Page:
Like many, I have a tendency to binge watch new series that come out (currently trying to finish new House of Cards so I can move on to season two of Daredevil before all the Electra and Punisher spoilers start surfacing). Usually this binge watching is somewhat passive while I do other things, such as cooking or cleaning or doing homework.
I whipped through Jessica Jones when it first came out and thought it was enjoyable; not as a good as Daredevil, but better than Agents of Shield. I felt that it was somewhat of a thinly veiled attempt to monetize unimportant (inexpensive) characters in the Marvel universe to weave together other plot points and introduce more unimportant (inexpensive) characters for their own spin off series. It seemed to be more of a drama than a superhero show, which was fine, just wasn’t really my thing.
Recently, a friend recommended the series to my wife, so I’ve been re-watching it with her… And noticed something much different the second time around. Watching this show with a survivor of emotional abuse made me realize… This show wasn’t made for me.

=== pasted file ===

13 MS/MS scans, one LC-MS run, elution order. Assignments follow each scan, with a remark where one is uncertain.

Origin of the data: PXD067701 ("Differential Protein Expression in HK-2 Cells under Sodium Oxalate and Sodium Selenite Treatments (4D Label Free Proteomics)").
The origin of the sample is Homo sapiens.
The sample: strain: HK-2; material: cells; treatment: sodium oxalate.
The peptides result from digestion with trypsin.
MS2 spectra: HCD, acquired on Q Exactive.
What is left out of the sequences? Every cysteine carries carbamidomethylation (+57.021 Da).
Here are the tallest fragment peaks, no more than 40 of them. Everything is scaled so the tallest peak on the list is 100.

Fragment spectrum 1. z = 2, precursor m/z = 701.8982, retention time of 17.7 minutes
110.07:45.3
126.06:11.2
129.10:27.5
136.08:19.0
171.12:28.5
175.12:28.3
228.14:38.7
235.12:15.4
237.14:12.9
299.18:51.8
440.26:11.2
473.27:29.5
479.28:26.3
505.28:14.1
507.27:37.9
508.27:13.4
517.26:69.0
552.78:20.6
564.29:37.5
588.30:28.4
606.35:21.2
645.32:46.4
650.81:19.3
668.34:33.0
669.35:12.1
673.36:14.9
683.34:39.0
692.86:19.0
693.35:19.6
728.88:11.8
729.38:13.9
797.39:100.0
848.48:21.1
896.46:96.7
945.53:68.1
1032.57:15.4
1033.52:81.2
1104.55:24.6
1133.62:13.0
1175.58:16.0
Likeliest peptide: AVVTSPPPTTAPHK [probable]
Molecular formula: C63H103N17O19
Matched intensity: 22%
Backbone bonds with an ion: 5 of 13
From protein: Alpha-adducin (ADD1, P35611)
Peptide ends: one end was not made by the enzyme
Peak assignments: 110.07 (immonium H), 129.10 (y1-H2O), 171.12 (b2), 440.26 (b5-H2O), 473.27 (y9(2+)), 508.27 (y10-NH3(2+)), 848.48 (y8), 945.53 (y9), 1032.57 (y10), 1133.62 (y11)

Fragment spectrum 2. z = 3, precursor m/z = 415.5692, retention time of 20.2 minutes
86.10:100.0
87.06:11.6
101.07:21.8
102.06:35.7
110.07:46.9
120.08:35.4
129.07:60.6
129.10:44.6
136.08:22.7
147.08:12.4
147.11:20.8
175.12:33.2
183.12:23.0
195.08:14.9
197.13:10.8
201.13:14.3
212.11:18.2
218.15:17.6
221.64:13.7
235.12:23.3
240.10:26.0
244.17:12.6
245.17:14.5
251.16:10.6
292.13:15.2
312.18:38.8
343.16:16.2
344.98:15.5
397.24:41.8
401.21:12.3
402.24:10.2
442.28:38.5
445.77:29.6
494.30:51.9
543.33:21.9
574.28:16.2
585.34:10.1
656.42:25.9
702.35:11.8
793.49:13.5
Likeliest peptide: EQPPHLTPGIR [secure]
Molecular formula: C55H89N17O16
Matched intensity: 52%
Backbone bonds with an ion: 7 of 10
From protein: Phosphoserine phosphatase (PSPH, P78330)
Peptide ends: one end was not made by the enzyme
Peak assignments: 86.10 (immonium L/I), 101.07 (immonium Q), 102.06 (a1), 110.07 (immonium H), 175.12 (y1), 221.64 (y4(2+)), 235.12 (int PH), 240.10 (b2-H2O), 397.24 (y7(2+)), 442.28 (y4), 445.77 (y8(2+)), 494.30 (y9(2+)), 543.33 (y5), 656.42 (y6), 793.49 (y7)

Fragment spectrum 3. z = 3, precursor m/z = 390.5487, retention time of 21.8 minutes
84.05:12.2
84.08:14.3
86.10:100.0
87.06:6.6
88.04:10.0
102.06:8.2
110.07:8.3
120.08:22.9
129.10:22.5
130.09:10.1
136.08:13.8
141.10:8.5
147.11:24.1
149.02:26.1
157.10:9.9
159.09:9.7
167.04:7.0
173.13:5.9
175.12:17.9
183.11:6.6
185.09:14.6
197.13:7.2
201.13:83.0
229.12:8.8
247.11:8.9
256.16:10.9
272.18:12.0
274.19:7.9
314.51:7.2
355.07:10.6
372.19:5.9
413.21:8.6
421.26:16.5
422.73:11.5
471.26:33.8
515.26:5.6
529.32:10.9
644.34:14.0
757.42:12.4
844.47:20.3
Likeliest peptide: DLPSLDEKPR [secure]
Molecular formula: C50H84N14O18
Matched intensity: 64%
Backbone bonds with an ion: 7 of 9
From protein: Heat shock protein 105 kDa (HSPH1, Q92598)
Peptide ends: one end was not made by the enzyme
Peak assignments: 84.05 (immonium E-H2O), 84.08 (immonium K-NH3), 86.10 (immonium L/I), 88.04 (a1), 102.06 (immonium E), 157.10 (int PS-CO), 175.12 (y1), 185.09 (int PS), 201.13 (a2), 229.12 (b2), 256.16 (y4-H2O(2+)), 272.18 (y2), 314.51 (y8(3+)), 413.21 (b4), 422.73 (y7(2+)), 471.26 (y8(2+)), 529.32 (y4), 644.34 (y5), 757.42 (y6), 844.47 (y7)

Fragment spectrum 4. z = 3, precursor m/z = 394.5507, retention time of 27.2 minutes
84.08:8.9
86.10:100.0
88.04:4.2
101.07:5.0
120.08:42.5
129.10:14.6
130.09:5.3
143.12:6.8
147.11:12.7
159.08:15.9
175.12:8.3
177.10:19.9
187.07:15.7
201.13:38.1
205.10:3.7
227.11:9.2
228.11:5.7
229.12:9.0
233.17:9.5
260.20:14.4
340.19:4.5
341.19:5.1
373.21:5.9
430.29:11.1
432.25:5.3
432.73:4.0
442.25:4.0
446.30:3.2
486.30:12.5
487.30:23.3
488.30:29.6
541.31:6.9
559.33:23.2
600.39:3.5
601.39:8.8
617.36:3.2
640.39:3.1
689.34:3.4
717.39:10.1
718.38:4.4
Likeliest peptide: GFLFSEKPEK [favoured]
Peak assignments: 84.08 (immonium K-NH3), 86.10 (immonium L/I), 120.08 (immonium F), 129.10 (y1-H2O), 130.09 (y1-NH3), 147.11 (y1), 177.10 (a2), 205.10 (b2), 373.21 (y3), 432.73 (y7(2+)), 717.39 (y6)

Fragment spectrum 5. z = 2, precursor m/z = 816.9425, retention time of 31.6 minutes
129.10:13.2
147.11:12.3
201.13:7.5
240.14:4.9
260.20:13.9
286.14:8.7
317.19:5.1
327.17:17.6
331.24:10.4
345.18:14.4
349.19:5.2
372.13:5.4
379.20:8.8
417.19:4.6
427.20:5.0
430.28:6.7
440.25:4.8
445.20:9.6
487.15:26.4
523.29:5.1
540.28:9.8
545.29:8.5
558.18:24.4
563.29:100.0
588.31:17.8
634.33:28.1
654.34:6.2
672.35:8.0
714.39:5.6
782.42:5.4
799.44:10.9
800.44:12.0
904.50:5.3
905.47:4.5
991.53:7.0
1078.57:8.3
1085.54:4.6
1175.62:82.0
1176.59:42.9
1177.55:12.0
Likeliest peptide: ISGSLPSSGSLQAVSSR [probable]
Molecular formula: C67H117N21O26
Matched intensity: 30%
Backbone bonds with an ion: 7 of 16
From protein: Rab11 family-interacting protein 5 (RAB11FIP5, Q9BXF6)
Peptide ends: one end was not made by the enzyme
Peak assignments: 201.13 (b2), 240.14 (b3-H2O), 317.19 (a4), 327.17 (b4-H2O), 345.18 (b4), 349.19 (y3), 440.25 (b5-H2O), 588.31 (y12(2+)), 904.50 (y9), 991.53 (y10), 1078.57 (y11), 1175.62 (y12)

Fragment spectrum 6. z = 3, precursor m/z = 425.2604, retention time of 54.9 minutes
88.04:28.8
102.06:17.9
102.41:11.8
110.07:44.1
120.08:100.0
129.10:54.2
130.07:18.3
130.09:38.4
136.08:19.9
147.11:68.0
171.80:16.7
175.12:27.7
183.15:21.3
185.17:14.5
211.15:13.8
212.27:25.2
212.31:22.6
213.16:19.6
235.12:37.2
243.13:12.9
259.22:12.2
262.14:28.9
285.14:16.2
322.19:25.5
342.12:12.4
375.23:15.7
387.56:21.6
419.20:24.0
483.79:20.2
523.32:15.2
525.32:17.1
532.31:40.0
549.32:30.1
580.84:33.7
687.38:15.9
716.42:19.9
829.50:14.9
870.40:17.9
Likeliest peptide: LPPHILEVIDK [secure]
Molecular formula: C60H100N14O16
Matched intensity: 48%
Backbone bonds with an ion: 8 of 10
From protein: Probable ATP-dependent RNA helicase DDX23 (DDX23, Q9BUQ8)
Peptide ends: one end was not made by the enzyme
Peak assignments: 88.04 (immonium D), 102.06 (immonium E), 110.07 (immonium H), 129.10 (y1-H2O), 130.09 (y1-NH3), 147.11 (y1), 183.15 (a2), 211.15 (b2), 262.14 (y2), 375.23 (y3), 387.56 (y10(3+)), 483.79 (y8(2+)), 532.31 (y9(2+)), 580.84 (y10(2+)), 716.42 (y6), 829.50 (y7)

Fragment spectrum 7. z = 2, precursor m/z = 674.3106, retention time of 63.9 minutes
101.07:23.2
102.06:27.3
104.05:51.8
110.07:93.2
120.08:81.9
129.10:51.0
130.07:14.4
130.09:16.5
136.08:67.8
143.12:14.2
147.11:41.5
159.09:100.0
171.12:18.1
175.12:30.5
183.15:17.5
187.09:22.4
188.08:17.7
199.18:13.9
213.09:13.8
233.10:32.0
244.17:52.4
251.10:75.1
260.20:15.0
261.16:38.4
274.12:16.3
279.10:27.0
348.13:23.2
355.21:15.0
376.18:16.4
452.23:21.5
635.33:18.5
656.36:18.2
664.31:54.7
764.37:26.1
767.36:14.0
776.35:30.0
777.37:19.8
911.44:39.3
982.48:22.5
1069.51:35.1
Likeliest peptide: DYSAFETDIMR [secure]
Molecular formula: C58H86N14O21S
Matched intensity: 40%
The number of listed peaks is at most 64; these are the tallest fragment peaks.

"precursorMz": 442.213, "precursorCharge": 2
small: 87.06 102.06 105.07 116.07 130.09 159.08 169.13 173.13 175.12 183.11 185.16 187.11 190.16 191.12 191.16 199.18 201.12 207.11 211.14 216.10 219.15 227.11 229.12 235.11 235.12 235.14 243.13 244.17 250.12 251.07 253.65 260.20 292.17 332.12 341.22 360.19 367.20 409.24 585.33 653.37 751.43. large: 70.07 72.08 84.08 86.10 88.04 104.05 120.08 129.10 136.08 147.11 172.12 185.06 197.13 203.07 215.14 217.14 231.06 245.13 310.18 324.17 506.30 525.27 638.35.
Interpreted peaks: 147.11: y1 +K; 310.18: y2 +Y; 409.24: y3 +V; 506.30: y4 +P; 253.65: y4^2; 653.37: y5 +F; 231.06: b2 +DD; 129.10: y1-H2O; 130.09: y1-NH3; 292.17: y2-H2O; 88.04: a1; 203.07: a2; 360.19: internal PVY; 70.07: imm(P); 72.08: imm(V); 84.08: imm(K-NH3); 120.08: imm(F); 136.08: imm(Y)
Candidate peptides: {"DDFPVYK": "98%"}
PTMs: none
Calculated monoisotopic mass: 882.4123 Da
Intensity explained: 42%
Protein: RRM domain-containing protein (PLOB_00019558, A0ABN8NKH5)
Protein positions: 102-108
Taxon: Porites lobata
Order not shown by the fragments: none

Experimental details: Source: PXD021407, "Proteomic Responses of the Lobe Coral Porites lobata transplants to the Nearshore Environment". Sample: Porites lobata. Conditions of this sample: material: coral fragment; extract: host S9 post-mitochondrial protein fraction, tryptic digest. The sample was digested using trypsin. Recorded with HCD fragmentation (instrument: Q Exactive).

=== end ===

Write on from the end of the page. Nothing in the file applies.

It reminds me somewhat of the European posters in subway stations that are a different message for children than for adults based on height telling them how to get help if they are in abuse situations. Everything from Jessica’s coping mechanisms to overcoming the control of another, this show is like subtle council and empowerment for those in emotionally abuse situations to help them take their lives back.
I genuinely applaud the producers and writers and everyone else for taking on such a difficult and powerful subject in a way, and doing it somewhat discretely. Seeing a media entity leveraging their influence to try and help others rather than just for product placement kind of makes you think of what could be done on a larger scale.